Deliberations on return of bauxite levy under way
THE Economy and Production Committee of the House of Representatives yesterday started deliberations on a resolution put forward by Manchester Southern Member of Parliament (MP) Michael Stewart calling for the restoration of the levy on bauxite mining operations.
The motion also calls for restrictions on the amount of funds that can be transferred from the capital development fund to the consolidated fund, with Stewart pointing out that the investments that these drawdowns have been put towards have not directly nor significantly impacted the communities which are now suffering from the ravages of bauxite mining.
In the resolution, the MP argued that over the past 40 years, mining activities in his constituency, as well as other areas in the parishes of St Elizabeth, St Ann, and Clarendon, have devastated orchards, farmlands, and the general environment with no significant benefits in return.
He pointed out that roads and general infrastructure have also been degraded, and residents of these communities left with respiratory illnesses. Stewart said it is still not clear how the profit-sharing proposal, which has replaced the bauxite levy, will benefit these mining areas.
At yesterday’s sitting, Manchester North Western MP Mikael Phillips pointed out that mining activities are to begin in his constituency at the end of this month, but that no infrastructure has been put in place for haulage which means main roads will have to be used.
“They claim they don’t mash up the roads, but it is a hindrance for these trucks to be traversing these narrow roads, and then they’re telling the community that they’re not able to put in a haul road for another year… When NEPA [National Environment and Planning Agency] is granting the licence for hauling and mining [there should be] some infrastructure priorities that should be put in place, that should not hamper communities. [These] are some of the things we need to discuss,” Phillips said, highlighting that heavy haulage activity is taking place on roads that have already cost the Government millions to rehabilitate.
Phillips said the committee would need to have discussion with the Jamaica Bauxite Institute and the mining ministry on the policies and timelines that are now in place for mining activities across the affected parishes.
St James Central MP Heroy Clarke stressed that ways must be found for bauxite mining to positively co-exist with communities.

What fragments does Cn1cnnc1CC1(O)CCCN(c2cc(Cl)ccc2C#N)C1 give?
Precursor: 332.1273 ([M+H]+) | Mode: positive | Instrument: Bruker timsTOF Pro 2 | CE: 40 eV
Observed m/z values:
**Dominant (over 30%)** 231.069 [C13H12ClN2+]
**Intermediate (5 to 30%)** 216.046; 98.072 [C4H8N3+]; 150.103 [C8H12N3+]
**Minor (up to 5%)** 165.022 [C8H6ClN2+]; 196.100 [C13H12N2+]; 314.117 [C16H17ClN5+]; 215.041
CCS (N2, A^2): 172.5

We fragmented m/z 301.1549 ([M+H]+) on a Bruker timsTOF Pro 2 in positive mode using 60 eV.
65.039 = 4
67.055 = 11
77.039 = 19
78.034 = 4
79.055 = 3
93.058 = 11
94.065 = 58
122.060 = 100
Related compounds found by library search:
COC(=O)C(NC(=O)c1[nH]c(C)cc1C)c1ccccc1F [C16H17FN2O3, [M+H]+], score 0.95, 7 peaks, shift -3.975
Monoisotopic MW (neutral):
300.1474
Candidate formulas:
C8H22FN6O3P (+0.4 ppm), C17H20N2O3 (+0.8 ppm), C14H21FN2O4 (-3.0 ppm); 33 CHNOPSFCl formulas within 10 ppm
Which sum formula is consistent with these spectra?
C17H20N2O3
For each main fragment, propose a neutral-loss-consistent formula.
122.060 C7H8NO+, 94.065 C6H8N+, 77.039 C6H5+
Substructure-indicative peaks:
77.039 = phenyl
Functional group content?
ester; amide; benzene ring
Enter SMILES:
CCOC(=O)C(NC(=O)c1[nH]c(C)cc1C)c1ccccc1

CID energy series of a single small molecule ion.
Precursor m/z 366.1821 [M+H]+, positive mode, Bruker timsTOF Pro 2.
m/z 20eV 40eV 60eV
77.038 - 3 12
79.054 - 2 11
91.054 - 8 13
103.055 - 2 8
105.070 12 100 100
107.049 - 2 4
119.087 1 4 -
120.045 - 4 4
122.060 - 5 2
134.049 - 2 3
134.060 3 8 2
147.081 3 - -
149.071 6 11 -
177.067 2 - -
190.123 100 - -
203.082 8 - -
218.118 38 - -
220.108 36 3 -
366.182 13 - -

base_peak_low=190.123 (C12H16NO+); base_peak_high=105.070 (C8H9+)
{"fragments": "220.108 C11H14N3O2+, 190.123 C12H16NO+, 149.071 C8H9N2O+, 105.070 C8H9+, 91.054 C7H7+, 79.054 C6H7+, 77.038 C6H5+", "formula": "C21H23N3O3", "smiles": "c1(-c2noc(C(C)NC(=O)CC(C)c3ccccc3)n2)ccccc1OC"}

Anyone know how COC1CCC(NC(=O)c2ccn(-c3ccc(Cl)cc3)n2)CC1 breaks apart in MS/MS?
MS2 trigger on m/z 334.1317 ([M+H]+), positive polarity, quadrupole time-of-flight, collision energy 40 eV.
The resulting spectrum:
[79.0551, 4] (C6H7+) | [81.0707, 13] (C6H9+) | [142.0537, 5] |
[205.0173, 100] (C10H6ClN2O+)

“Bauxite has been part of the family for quite sometime and it is not going away, therefore, we must live as very good neighbours. The bauxite has to give as much as possible, you’re not asking for everything… But if it is that they’re unable to help with the roadway, then we can safely say that, ‘Okay, we are not going to allow you to drive on our roads,’ and we really don’t want that. We want a harmonious relationship, so we must have something in black and white to say that, ‘Okay, every three or five years they are going to do some amount of roadwork.’ ”
On the matter of the levy, which was established to ensure that some amount of investment is made in communities where there are bauxite mining operations, Phillips said the arrangement has never worked effectively in the history of the constituency development fund.
MP for Portland Eastern, Ann-Marie Vaz, said that going forward, with the new mining activities that are set to take place in Manchester North Western, measures must be put in place to ensure that the situation across other areas is not repeated.
“When I met with Jamalco my recommendation to them was about the livelihood of the hundreds of farmers on their property. There is a tendency to move them off — they ought to go find land otherwise to farm, but there are probably no more lands around there because they are going to be mining everything,” Phillips said.
The MP said measures must be found to engage the farmers and their families so they can maintain their livelihoods at current levels until the lands are reclaimed, but, at the same time, he said there remain concerns about families being displaced while mining activities are carried out.
“There are some minimum standards where mining in a community is concerned, that ought to be looked at,” he said.
MP for St Elizabeth North Eastern, Evon Redman, also stressed that the inherent problems of relocation, must also be addressed.
“A lot of these communities that they have been relocated in, there is no water, no road, no electricity. They just take them there, dump them, and leave them and forget them,” he said.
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